Skipped autopsies in Iraq revealed.

Autopsies were not performed on at least five Iraqi prisoners who died of mysterious causes at Abu Ghraib prison and other detention camps, according to Pentagon records.

And the lack of forensic investigations may conflict with international standards, including the Geneva Conventions, for the handling of war-detainee deaths.

Among the cases is a prisoner who died, the records show, after "gasping for air." Another detainee who had "prior head injuries" fell out of a hospital bed and struck his head on the floor. One prisoner began having "chest pains and collapsed."

Synopses of the death investigations, which do not disclose whether the prisoners were interrogated, are enclosed in documents obtained by The Denver Post from a high-level Pentagon source this week.

The deaths, all characterized as having "undetermined" causes, raise more serious questions about the treatment of detainees in the custody of U.S. soldiers at Abu Ghraib and other combat-zone facilities, say U.S. lawmakers and human-rights organizations.

A Pentagon spokesman declined to comment on the cases.

The Post reported Wednesday that harsh interrogation techniques by U.S. soldiers are being investigated in the deaths of five other prisoners.

Autopsies were done on those deaths; three of the prisoners died after being suffocated, the autopsies show.

One case involved the November killing of an Iraqi general who was smothered in a sleeping bag after a military-intelligence officer sat on his chest, records show.

In the wake of the newspaper's article, members of Congress are calling on the Pentagon to provide more information about the handling of prisoner deaths - and whether the accused will ever face criminal proceedings.

Top military officials might be pressed for responses as early as today in a meeting of the House Armed Services Committee.

"These are horrendous allegations," said Rep. Vic Snyder of Arizona, the ranking Democrat on the committee. "These are different issues than what have been the focus so far of public discussion."

Rep. Loretta Sanchez, D-Calif., another committee member, is seeking hearings while rounding up signatures for a letter to the Pentagon, she said, requesting more answers about "these awful issues" involving detainee deaths.

And Nebraska Sen. Ben Nelson, a Republican member of the Senate Armed Services Committee, said he will be demanding answers from the Pentagon: "I want to get to the bottom of this issue or the top of it. If autopsies were waived or not considered, it raises further questions about how high this goes."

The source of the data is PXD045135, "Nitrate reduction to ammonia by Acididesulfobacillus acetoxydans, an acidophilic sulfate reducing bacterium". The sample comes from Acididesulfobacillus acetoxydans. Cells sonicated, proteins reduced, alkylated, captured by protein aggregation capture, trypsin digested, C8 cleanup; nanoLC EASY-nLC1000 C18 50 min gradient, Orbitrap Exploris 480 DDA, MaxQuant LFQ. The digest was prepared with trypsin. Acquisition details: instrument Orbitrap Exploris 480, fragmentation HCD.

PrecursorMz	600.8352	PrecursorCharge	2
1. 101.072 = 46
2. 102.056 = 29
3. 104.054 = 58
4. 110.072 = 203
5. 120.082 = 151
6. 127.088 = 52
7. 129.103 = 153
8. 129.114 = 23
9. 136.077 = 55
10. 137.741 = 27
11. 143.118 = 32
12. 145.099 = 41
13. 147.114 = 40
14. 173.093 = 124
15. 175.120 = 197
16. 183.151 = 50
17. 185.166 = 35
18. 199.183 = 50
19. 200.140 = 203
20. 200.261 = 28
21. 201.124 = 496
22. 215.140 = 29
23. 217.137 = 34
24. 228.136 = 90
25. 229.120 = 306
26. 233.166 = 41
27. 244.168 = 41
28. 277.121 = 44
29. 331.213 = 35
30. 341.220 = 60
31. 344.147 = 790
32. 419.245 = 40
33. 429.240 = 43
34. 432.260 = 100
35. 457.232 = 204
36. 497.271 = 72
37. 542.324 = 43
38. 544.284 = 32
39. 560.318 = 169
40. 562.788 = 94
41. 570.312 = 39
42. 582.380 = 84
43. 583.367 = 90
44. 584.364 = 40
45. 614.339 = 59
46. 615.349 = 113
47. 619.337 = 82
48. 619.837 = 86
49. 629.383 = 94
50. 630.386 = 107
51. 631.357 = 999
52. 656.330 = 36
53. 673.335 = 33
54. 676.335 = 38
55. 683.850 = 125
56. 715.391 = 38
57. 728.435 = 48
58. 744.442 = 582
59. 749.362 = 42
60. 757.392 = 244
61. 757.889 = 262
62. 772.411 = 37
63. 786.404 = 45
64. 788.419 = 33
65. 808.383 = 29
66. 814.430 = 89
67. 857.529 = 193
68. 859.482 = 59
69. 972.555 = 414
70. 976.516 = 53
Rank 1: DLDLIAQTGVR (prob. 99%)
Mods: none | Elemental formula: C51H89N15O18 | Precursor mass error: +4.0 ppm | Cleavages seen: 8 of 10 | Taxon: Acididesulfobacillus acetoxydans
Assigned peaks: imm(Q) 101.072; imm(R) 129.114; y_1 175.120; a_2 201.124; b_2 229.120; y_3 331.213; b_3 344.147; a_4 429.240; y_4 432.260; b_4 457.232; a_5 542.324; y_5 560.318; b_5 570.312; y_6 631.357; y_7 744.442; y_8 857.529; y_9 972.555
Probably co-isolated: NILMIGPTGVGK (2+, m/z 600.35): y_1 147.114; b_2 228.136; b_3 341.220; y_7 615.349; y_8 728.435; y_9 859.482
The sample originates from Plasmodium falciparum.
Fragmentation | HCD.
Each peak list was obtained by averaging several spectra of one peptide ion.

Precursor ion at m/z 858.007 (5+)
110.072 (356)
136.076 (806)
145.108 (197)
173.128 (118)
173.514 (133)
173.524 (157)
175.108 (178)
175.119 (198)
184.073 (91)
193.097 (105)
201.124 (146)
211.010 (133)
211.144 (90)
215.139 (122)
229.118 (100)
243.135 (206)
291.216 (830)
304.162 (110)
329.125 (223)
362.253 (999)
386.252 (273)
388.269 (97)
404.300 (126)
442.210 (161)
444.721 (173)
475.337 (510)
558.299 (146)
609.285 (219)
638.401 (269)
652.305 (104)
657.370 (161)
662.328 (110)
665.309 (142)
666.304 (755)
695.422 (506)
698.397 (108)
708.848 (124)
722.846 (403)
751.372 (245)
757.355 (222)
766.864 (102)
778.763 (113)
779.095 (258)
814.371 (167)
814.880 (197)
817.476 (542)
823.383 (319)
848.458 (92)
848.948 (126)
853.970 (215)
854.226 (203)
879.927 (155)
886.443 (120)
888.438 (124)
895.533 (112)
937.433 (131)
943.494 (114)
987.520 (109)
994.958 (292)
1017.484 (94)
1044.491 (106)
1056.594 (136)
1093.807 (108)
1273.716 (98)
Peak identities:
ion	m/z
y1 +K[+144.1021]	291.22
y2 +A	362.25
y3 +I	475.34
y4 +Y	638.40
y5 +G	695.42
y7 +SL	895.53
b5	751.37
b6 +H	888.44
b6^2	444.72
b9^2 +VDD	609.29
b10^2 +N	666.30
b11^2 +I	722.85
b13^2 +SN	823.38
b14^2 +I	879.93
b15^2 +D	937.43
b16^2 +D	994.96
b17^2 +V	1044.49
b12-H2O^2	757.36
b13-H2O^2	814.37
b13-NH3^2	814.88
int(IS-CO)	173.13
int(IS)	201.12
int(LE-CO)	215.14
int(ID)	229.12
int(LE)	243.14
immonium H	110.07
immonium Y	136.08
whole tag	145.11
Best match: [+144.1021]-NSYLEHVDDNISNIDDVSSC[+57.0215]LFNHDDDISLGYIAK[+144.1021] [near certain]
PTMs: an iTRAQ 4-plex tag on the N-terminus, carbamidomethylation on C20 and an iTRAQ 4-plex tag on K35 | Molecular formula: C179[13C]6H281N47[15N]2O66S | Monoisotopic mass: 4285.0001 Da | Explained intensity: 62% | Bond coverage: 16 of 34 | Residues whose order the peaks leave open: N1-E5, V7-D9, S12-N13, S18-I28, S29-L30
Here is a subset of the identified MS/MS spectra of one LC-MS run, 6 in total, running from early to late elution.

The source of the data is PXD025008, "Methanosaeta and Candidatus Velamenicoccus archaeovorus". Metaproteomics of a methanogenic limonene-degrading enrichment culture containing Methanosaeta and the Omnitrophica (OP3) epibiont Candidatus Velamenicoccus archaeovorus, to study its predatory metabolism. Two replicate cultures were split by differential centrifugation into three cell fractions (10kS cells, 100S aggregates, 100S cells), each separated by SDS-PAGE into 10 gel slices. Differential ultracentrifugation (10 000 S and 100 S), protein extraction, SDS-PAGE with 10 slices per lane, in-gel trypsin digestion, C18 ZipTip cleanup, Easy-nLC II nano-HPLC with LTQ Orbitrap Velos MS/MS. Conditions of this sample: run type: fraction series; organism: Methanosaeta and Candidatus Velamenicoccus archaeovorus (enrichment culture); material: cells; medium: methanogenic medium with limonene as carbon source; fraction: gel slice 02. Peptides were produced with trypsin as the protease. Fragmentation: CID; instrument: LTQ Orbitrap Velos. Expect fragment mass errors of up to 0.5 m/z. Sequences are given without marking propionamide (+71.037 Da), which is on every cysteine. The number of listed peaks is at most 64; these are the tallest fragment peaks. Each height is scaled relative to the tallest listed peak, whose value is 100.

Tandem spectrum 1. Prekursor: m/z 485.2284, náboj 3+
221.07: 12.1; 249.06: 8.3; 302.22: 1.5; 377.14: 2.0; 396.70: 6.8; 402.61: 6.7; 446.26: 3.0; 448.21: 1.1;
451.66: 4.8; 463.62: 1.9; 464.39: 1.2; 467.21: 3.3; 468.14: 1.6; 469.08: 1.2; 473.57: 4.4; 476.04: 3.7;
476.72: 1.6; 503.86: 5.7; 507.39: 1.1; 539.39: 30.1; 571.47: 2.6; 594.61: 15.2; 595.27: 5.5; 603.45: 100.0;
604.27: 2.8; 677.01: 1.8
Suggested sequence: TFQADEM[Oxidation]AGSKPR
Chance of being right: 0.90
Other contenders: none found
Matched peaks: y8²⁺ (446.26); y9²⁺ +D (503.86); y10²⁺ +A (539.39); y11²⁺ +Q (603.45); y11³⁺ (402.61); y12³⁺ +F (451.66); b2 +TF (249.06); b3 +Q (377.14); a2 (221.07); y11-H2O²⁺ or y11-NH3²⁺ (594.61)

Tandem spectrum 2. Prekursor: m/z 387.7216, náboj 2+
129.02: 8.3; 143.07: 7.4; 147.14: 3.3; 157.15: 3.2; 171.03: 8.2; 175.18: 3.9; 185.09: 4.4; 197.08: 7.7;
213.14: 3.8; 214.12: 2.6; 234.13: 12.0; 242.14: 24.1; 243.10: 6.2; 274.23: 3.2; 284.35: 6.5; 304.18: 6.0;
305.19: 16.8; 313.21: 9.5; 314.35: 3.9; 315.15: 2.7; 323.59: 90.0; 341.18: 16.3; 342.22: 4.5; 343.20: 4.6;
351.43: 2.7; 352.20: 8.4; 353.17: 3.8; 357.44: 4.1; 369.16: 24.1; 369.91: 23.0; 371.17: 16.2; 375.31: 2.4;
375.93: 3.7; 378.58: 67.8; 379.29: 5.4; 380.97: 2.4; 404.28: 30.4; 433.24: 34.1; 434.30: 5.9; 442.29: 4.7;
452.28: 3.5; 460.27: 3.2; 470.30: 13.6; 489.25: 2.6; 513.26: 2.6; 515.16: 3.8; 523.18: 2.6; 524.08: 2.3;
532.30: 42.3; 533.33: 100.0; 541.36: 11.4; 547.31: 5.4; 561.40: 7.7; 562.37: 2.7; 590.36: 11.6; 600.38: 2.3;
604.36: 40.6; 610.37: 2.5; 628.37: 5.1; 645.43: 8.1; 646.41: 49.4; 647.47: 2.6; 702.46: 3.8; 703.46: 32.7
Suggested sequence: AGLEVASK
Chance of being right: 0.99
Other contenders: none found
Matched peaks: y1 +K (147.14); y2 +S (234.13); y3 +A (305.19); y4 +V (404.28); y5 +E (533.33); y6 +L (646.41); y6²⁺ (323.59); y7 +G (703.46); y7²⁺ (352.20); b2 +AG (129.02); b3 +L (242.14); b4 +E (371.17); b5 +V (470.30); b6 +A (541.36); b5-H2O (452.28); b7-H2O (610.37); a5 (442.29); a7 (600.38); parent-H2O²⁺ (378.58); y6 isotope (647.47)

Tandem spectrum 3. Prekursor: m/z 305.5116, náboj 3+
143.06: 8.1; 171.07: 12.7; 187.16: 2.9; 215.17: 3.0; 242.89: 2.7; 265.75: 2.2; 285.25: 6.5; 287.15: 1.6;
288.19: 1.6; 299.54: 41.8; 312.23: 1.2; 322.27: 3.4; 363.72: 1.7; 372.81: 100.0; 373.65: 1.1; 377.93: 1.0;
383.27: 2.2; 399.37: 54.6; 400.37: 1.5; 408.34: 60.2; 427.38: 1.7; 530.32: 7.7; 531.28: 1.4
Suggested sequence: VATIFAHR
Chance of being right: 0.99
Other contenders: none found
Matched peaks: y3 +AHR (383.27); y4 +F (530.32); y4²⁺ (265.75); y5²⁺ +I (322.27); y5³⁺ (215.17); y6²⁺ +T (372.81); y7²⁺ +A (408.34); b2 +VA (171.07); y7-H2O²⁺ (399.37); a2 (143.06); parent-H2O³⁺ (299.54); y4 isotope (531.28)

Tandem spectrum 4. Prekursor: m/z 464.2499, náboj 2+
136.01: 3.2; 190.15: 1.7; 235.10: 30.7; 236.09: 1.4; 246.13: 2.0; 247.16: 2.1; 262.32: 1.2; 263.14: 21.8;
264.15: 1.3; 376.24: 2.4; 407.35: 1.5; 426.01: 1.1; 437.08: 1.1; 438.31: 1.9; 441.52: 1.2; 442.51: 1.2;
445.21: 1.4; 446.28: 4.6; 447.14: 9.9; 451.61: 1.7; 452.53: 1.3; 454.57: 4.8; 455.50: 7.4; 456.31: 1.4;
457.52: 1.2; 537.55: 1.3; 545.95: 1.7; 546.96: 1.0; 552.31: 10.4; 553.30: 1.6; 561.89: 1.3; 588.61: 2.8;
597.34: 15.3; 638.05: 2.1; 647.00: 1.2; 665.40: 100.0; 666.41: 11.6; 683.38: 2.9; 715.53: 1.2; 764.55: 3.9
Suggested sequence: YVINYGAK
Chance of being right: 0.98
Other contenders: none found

The five deaths in which autopsies were not performed are among at least 27 detainee fatalities under internal Pentagon review, records show.

Four of the prisoners died last year - two at Abu Ghraib. The fifth death occurred this year at the Camp Cropper detention facility near Baghdad, records show.

The earliest known death involving no forensic investigation occurred Aug. 3 at Camp Cropper, but no details were provided. "Since no forensic examination of the body was conducted, no greater clarity as to the cause of death is expected," the report notes.

On Aug. 20 at Abu Ghraib, a prisoner was taken to medical personnel, "gasping for air," a document shows. Emergency medical treatment was administered, according to the document, but medics could not save the prisoner: "The investigation was closed."

A November case involved a detainee who was rushed to medical personnel after complaining of chest pain and then went into cardiac arrest: "No autopsy was conducted."

In December at a detention facility in Mosul, an inmate was found "unresponsive by guards conducting routine marking wake-up calls. The body did not exhibit any signs of abuse or foul play," according to the document. "Investigation was closed."

In January at Camp Cropper, an Iraqi being treated for chest pains "fell out of his bed, struck his head on the floor and lapsed into a coma. A CT scan and surgery revealed intra-cranial bleeding and signs of prior head injuries."

Six prisoner deaths that did undergo autopsies were classified as involving "natural causes." Most were listed as heart attacks.

One of the cases mentioned the cause of death as "inflammation of the abdomen."

A veteran military lawyer said the incidents without autopsies raise many issues.

"What were the exigencies this organization was operating under that prevented them from conducting autopsies?" said Pat Gallaher, a retired Marine prosecutor who said military law-enforcement personnel typically order forensic examinations in such cases.

"What law-enforcement and medical personnel were available?"

United Nations and Geneva Convention standards for handling war prisoners call for official inquiries into prisoner deaths. United Nations rules mandate that autopsies be performed in suspicious deaths.

"That would seem to be covered under international law," said Kenneth Roth, executive director of Human Rights Watch.

"The investigative files (published by The Post) reveal deeply disturbing practices, which we hope the Pentagon will explain promptly and criminally pursue those responsible," he said.

Amnesty International released a statement Thursday, saying: "We have written to the U.S. government on numerous cases of deaths of detainees held by U.S. forces in Afghanistan and Iraq. The official response has been inadequate, and the evidence now uncovered by The Denver Post has greatly heightened our concern."

[Source: By Miles Moffeit, Denver Post Staff Writer, The Denver Post, Us, 21may04]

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